We checked into an airbnb right across the street from Tata Beach in Golden Bay. This area is primarily residential and the beach isn’t populated with tourists (or anyone for that matter). Actually nothing is populated here and that’s what makes the natural setting so serene. [Neville] owner and host of the house converted his entire downstairs basement into a separate private apartment. Right across the street in front of the house was the beach and behind was a beautiful estuary facing the mountains.
The owners ran their home in the most eco-friendly way. Composting the raw trash for their garden, recycling and using rainwater as the water supply for the house. It’s always nice to be able to help the earth while enjoying the comforts of home. His wife Debbie even supplied us with homemade yogurt and unpasteurized milk from a dairy farm and unlimited use of the fruits and vegetables in her garden.
The Te Waikoropupu springs is sacred water of New Zealand and also the cleanest, clearest and purest water springs in the world. I spotted an eel and crawfish living in the fresh water. The water looks like a clear fish tank with the most vibrant colors of plants, shiny things and rocks. There are signs posted everywhere not to touch the water or remove any water from the rivers. A raised pathway has been built for tourists to walk out to the deepest part without ruining any of the living bush. There were also surveillance cameras set up to watch for people getting in the water. Who was watching is a mystery.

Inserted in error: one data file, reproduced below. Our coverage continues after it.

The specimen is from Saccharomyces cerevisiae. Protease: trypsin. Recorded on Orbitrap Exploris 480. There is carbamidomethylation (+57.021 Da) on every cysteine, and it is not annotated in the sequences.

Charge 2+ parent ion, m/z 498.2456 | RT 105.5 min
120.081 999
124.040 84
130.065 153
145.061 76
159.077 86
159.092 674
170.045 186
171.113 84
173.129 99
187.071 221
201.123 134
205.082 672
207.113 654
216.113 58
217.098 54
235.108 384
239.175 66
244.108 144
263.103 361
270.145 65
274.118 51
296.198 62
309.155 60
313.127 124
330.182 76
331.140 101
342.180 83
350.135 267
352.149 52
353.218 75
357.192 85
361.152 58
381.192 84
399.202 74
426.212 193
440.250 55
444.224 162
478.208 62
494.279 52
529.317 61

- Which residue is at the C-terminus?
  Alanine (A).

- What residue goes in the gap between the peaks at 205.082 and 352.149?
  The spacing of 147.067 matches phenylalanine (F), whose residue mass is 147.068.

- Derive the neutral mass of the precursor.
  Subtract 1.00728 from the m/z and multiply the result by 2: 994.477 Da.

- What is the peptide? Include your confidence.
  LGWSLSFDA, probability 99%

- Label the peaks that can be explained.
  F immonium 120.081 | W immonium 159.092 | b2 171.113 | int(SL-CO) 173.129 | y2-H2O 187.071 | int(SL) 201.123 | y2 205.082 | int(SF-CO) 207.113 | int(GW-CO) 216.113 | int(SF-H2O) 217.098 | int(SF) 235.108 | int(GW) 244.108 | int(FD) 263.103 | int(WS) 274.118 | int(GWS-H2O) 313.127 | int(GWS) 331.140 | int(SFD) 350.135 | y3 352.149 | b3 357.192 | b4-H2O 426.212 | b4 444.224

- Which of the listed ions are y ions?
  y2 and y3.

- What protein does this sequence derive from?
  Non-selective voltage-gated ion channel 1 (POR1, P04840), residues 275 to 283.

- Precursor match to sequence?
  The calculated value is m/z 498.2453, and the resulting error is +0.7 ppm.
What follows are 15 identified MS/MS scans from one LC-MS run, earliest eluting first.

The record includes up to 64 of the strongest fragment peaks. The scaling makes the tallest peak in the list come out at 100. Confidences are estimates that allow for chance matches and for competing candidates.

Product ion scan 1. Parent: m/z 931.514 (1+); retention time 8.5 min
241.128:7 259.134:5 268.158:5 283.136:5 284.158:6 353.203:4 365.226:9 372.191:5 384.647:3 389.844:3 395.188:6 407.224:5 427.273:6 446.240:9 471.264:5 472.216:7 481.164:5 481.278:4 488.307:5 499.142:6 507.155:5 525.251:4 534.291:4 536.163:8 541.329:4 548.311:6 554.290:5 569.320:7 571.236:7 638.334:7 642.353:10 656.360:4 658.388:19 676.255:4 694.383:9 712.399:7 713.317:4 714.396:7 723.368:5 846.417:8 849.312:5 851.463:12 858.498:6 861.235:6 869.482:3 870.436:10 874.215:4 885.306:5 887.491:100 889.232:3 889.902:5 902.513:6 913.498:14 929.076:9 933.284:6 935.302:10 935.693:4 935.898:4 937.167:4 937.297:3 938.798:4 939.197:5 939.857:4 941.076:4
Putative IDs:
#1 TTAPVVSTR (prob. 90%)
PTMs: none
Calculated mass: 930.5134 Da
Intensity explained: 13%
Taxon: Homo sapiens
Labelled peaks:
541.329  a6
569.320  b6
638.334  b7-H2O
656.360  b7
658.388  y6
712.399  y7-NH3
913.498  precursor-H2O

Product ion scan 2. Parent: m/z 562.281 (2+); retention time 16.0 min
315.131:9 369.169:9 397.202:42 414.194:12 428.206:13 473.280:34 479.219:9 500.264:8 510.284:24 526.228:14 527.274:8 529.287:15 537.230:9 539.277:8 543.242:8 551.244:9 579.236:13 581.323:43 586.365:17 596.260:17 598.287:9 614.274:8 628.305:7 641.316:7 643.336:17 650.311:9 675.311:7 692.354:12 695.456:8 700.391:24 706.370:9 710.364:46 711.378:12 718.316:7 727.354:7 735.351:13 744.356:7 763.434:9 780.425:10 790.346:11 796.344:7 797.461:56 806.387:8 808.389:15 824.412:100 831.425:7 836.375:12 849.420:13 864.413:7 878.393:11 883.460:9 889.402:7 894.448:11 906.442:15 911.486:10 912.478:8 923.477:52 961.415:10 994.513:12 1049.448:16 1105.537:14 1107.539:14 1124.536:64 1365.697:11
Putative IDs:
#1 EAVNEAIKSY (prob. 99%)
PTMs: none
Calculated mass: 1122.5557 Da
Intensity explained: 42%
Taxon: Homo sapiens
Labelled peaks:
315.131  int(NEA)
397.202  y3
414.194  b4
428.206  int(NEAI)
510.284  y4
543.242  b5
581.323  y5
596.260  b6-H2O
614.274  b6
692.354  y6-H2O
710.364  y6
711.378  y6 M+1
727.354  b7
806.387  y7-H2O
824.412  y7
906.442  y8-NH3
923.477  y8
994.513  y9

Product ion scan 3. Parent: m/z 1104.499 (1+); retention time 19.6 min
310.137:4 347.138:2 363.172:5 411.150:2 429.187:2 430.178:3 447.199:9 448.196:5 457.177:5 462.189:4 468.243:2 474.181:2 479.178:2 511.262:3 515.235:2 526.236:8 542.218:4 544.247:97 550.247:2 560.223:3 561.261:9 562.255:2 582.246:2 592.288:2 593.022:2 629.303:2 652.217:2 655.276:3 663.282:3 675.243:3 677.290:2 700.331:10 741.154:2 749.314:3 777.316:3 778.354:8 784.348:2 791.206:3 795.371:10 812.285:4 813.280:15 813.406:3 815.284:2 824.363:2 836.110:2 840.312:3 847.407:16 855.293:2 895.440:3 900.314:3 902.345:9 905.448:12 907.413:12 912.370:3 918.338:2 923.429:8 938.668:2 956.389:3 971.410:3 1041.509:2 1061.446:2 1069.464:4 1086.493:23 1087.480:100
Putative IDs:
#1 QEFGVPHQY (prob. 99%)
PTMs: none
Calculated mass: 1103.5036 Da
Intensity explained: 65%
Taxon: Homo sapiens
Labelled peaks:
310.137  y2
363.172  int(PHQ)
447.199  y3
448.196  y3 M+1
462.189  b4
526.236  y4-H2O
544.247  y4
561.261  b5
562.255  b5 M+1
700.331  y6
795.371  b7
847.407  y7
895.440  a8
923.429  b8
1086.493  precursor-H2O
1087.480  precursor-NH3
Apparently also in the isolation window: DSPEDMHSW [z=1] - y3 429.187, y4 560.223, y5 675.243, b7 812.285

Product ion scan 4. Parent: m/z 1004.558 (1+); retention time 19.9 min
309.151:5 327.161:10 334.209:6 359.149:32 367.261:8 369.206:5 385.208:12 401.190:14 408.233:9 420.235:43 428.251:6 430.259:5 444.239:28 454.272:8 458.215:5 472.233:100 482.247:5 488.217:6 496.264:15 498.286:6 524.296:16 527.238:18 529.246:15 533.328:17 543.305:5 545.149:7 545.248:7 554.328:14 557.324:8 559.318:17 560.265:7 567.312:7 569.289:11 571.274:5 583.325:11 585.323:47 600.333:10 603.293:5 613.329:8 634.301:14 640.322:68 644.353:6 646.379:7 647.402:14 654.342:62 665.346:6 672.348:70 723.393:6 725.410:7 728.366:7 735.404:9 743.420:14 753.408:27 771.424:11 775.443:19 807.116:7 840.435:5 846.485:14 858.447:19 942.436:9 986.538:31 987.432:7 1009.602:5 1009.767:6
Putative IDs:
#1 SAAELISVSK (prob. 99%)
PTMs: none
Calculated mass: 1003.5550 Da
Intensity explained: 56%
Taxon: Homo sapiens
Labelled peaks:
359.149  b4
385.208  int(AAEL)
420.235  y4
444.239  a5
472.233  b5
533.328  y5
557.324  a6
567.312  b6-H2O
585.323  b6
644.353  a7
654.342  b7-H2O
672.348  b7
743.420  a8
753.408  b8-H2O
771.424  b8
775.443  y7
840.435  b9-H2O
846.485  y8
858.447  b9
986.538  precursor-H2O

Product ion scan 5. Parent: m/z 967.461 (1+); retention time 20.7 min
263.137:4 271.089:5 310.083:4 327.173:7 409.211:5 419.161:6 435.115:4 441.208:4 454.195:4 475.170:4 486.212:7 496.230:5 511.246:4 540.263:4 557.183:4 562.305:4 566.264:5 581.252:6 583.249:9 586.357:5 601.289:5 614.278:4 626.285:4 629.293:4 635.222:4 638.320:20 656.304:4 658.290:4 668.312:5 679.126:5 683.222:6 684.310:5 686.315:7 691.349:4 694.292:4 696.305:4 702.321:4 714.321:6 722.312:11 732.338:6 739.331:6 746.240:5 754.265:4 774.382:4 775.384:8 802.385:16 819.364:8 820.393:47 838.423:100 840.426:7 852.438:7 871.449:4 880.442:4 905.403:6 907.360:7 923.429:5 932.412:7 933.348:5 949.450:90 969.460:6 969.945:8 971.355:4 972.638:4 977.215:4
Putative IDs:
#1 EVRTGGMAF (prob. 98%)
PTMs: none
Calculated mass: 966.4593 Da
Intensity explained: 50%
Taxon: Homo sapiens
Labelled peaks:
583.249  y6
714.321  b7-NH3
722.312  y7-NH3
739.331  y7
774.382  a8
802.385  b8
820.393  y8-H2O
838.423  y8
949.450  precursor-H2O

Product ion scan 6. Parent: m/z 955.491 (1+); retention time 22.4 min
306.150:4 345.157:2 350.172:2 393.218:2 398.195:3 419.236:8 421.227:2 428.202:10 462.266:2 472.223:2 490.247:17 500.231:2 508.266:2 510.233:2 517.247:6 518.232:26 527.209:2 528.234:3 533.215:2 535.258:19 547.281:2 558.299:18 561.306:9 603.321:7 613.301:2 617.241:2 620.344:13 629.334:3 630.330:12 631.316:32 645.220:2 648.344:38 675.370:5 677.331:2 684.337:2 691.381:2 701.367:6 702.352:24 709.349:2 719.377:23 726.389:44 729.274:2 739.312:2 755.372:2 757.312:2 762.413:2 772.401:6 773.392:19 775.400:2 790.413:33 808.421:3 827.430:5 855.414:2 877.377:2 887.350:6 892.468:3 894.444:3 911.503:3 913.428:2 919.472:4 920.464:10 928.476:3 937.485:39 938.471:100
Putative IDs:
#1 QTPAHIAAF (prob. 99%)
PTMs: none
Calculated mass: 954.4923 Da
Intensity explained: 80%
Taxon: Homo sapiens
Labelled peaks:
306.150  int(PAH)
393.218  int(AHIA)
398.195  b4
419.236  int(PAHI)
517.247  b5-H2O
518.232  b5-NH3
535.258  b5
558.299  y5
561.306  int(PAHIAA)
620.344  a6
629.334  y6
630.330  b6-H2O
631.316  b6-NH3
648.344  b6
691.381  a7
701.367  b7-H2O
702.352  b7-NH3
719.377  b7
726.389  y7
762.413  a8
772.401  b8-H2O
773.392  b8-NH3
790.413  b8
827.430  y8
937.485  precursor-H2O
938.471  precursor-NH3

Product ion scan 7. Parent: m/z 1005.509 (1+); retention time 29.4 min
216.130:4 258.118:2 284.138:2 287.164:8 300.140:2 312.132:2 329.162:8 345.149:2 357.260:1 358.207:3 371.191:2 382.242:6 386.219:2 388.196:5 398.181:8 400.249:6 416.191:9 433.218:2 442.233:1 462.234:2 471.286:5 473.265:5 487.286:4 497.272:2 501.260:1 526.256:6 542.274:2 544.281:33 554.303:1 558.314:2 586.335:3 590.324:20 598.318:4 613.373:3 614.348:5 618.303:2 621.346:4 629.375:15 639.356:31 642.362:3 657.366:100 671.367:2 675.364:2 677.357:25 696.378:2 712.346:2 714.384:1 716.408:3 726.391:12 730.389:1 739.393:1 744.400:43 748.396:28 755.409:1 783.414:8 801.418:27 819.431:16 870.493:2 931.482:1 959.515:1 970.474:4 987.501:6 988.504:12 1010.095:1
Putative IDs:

The Grove was liking walking into a fairytale land or scene from Lord of the Rings. The rocks were in melted shapes and the size of small mountains with trees growing out of the rock itself.
All of the land, trees and rocks are covered in green moss ranging from soft to course in texture.
The best thing in the world is Wharariki Beach. A traveler we met staying at a hotel in Pounawea suggested we go here. Thanks to his tip, it was the most memorable experience I’ve had on the south island (besides the glacier flight/hike). After driving on an unpaved road for miles we ended at a parking lot deep within a farm. This is where the walk to the beach started. The pathway led through vast farmland in between sheep grazing.
The grass farm turned to sand dunes that went on for meters with the ocean at the base. We were told if we got here at low tide there’s a chance to see seal pups. People were gathered by the shoreline next to an exposed karst from the low tide. Within the karst were baby seals playing in small pools of water protected by the force of the sea from the large karst. It was incredible to be so close to all these babies playing in their natural environment.
Their “house” was naturally beautiful and sculpted especially for the seal pups to play and be safe while their parents are out hunting food for them. There was one adult seal around just looking on and making sure they were alright. Some of the seal pups came out of the water and sniffed people’s hands or feet on the shore. There is a sign along the way that warns humans not to touch them or harass them. Seeing seals is a special thing let alone babies playing in the most beautiful lagoon naturally. We stood there in awe for forty-five minutes watching them have fun and playing.
When we returned to the car, two large peacocks were roaming around the parking lot. I invited them over for lunch and we all ate together by the car.
Hawkes Bay was one of the last lookouts we visited before leaving the South Island, and was on our way back from Golden Bay. After a short walk on a upward wooden trail we arrived to the most beautiful viewpoint. It looked like a movie set for a fairytale land.